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  • MAP Asia Pacific Ltd

Indian millennials lead movement for slow fashion-Fast fashion industry’s toxic footprint on India

Global warming and environmental degradation is frequently blamed on major issues such as deforestation or emissions of greenhouse gases as well as sectors like energy or transport.

However, there are some sectors that broadly escape scrutiny and cause significant ecological damage. The fashion industry is one such sector, responsible for 10 pc of the world’s annual carbon emissions, five times more than aviation. The extremely polluting, waste and water-generating techniques employed by the industry get multiplied by “fast fashion,” or clothes that are produced quickly and inexpensively in often controversial, deplorable working conditions. Famous global brands such as Zara and H&M, which have been at the forefront of fast fashion for years, are now competing against even worse ethical practices of internet shopping companies like Zaful and Fashion Nova that have exploded in popularity, especially among the youth.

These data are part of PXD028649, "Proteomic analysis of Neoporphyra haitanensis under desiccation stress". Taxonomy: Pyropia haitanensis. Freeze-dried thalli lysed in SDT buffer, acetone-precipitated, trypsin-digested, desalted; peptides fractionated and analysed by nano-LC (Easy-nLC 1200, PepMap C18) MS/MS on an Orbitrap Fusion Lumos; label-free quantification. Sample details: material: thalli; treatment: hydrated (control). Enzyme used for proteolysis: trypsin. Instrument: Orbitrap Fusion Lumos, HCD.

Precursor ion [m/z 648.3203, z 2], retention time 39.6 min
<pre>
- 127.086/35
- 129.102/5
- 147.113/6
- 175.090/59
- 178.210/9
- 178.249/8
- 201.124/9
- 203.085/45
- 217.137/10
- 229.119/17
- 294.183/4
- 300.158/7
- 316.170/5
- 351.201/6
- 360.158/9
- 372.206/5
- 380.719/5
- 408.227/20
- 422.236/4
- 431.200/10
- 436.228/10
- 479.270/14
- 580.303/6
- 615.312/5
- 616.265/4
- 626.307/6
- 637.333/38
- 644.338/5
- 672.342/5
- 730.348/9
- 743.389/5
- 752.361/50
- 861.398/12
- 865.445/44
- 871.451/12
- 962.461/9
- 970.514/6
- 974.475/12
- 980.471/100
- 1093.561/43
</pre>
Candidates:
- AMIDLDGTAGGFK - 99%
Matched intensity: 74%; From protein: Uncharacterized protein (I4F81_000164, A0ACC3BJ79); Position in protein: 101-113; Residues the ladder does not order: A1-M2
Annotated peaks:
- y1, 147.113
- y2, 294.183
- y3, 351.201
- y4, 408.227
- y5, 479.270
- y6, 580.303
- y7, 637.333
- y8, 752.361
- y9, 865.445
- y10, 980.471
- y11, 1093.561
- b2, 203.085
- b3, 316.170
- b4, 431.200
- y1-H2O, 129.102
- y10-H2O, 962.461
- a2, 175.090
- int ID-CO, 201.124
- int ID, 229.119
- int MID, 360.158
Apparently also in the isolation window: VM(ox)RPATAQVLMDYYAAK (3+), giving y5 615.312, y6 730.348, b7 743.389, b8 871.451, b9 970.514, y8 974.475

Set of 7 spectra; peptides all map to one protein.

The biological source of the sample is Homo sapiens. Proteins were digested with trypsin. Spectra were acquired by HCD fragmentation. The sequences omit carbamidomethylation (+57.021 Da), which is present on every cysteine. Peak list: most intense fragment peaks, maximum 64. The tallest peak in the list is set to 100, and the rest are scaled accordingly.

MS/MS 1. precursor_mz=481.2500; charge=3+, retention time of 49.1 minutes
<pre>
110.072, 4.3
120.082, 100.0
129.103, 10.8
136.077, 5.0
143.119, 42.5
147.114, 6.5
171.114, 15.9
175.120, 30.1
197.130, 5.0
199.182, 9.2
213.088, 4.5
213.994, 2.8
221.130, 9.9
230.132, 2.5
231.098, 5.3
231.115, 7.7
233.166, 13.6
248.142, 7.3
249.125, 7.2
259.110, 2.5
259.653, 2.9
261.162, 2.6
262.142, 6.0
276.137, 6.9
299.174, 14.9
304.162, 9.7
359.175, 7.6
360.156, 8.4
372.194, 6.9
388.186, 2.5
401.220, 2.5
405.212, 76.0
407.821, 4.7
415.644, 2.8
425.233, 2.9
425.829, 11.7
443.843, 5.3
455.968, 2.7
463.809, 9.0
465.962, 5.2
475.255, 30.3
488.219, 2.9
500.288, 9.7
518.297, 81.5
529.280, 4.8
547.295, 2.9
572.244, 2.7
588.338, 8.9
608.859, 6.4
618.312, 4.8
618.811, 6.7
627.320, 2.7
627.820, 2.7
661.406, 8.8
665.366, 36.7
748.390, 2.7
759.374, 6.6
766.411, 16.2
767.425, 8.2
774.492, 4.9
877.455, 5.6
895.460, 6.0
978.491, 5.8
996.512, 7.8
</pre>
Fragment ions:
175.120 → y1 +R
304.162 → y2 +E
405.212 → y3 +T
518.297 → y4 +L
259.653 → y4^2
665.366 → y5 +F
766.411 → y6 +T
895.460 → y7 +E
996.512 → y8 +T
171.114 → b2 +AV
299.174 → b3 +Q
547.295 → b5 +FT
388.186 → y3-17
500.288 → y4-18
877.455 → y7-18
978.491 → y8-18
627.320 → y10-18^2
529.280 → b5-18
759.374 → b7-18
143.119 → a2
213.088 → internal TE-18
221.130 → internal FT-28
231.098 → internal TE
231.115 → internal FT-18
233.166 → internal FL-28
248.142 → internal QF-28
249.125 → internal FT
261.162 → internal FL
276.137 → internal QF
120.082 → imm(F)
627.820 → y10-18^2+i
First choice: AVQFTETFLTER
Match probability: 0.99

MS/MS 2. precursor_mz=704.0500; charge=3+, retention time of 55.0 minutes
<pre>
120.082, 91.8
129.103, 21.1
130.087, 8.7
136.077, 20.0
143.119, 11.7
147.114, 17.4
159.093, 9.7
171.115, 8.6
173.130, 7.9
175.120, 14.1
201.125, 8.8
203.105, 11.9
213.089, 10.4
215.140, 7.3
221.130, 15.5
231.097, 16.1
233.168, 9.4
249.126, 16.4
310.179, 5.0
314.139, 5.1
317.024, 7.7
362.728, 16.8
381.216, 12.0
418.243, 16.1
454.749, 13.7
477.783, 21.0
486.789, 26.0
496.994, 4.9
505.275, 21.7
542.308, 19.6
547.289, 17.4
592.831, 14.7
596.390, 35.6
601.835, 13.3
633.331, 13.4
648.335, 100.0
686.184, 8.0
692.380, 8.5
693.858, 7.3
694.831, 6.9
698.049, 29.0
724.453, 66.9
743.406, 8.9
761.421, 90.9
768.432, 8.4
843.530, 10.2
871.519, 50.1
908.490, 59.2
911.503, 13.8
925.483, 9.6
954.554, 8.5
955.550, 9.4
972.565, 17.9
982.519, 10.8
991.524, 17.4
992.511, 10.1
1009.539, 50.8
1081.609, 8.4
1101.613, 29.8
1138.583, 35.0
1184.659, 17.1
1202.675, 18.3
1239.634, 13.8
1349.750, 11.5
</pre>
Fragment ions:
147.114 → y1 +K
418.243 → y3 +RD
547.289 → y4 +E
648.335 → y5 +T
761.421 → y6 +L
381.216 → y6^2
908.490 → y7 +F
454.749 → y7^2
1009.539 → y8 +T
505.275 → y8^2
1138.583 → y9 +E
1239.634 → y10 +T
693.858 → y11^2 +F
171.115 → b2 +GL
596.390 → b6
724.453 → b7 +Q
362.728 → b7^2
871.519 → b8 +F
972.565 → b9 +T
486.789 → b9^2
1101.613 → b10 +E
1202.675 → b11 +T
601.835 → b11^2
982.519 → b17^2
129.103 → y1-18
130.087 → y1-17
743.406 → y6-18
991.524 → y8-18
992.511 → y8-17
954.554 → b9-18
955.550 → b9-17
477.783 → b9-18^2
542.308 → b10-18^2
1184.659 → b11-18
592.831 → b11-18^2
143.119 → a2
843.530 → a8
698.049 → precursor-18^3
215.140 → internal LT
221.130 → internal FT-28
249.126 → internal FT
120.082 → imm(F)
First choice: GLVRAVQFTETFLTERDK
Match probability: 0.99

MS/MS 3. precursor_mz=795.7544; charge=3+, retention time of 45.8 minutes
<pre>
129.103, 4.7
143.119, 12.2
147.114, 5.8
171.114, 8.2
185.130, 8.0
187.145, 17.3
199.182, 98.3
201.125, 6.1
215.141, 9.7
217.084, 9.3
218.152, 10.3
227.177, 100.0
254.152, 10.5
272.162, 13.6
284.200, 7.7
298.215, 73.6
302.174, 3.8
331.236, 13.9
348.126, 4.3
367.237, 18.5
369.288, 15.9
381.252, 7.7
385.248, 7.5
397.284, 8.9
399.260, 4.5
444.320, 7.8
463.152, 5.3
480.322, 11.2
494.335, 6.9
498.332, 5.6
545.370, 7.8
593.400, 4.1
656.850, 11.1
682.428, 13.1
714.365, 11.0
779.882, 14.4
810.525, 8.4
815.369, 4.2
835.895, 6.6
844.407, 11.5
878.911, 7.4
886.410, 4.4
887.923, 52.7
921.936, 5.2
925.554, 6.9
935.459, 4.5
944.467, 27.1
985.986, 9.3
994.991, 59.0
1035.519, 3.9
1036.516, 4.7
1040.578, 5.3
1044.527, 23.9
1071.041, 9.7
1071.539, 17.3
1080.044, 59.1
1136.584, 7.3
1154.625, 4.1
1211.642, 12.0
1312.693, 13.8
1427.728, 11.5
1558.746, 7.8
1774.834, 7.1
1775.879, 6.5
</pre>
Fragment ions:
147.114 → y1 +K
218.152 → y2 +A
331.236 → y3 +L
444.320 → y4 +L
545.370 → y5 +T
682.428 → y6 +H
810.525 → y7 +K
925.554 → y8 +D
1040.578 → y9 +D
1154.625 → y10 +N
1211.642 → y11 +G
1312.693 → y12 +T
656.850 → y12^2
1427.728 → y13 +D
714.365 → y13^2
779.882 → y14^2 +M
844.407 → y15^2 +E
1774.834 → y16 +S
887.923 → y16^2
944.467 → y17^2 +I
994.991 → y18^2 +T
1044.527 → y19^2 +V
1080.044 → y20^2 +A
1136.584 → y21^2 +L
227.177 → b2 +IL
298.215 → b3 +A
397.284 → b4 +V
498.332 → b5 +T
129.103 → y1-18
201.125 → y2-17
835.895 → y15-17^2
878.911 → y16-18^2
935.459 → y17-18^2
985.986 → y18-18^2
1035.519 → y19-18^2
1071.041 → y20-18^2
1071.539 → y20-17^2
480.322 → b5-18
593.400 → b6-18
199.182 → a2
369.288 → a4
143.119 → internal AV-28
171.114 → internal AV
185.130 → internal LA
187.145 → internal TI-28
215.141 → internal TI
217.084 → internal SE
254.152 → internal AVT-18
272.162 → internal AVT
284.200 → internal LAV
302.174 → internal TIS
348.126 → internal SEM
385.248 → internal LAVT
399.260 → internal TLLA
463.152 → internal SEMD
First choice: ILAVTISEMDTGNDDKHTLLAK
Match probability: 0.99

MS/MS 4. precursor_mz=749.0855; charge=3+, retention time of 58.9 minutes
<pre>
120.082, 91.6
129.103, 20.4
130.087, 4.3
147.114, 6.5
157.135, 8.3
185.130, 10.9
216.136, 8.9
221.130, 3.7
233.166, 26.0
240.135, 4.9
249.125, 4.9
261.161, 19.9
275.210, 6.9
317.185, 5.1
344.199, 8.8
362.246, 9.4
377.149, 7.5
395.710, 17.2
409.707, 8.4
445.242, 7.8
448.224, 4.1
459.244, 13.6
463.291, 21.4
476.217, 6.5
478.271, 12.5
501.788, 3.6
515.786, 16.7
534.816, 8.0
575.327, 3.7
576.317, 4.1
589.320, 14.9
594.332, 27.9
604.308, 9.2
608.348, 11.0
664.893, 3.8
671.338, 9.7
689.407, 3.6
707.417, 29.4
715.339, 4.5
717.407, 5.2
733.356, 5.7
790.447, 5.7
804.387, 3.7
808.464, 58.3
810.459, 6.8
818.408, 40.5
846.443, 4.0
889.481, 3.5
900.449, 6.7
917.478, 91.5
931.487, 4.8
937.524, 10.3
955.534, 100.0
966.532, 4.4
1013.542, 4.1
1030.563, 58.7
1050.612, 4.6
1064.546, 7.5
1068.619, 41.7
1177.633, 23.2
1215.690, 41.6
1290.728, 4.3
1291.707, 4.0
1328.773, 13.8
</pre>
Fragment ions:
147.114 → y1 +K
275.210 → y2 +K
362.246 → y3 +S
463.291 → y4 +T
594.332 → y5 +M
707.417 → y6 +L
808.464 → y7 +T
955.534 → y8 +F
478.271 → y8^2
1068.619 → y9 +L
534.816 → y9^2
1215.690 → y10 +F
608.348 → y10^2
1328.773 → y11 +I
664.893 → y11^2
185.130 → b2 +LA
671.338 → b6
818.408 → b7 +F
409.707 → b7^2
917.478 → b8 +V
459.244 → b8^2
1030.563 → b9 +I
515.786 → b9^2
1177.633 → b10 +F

Companies leading the sustainable fashion effort

Sustainable or “slow fashion” on the other hand, involves making clothes from eco-friendly or recycled fabrics, using organic (chemical-free) dyes without any animal testing, and using fair-trade practices such as fair pay and without child labour.

Over the last decade, there has been an increase in Indian brands adopting sustainable techniques and raising awareness among consumers. One such company, Doodlage, was started by Kriti Tula in 2012.

“As a designer, I was always inclined to find solutions and Doodlage started exactly with that agenda. Our aim was to start a conversation around ways to bring circularity in fashion and raise awareness around the impact of a linear fashion model. As a bootstrapped firm, we worked with one problem at a time with very limited funds and carefully curating our supply chain,” Tula tells Media India Group.

If factory waste from India, China and Bangladesh was used to make fresh garments, the multinational fashion companies could make clothes worth millions of dollars, trading all the resources that go into making fresh fabrics and saving tonnes of pieces from their fate of down-cycling.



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